Feb 27, 2021Liked by Sam Ritchie

Do you know about TeXmacs? It's an structured interactive scientific text processor developed in Scheme. I wrote my undergrad and master thesis on it. It is not web native, but it is multiplatform, has support for fluent math writing, beautiful typeset/math rendering, computer algebra systems and visualization. Worth to check it.

More detailed comments on your work later.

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Offray, I had NOT actually seen TeXmacs! What a beautiful project... and, in fact, it looks like it wouldn't be a terribly difficult job to build out a plugin for the computer algebra system I've been building to implement the ideas I discuss on this newsletter: https://github.com/sicmutils/sicmutils

Lots of building lately, not much writing. I'm hoping to switch that up in the coming weeks, and maybe give you more to comment on. Thank you for the note!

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There is still an issue with the TeXmacs "modularity of writings", like in Roam, Obsidian, TiddlyWiki, according to your view for a more learnable environment (which I share). The things I have written in TeXmacs go from thesis, to small student exams, but not smaller.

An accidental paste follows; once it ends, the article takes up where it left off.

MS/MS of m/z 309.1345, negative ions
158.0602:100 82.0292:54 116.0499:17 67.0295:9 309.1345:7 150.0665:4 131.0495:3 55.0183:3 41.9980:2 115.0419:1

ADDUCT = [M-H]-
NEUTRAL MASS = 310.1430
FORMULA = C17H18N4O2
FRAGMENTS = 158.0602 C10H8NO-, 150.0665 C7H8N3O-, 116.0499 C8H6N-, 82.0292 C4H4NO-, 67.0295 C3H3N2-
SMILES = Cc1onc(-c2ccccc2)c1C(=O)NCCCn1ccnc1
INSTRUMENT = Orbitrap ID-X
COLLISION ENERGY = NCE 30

Despite that, TeXmacs has support for smaller environments (theorems, axioms, definitions and so on) but usually you combine them in a bigger document, instead of the modularity provided by, let's say, TiddlyWiki or a Zettelkasten, for that matter.

Maybe the Obsian/Wiki approach of links pointing to future content could work in TeXmacs, with a script that recognizes such links and creates smallish files behind in a fluent way for the writer/reader.

Anyway, TeXmacs is a pleasure to write for mathematicians and exact science writers and to develop for a Lisper.

Regarding me, after starting in late 90's with TeXmacs and translating a good part of its Manual to Spanish, I'm more in the Smalltalk/Pharo front right now, developing my own writing and PKM tools there. But programming language considerations apart (and for me Lisp and Smalltalk have similar spirits), I have enjoyed reading your "Road to Reality" posts, and I think that there is a lot of overlapping interest regarding modularity, computers as cognitive tools to approach complexity, learnable environments, among others. I will post more reading notes on other infrastructures like my own personal bliki and in the discussions of the GitHub repository and will share them with you in a more "modular" matter ;-).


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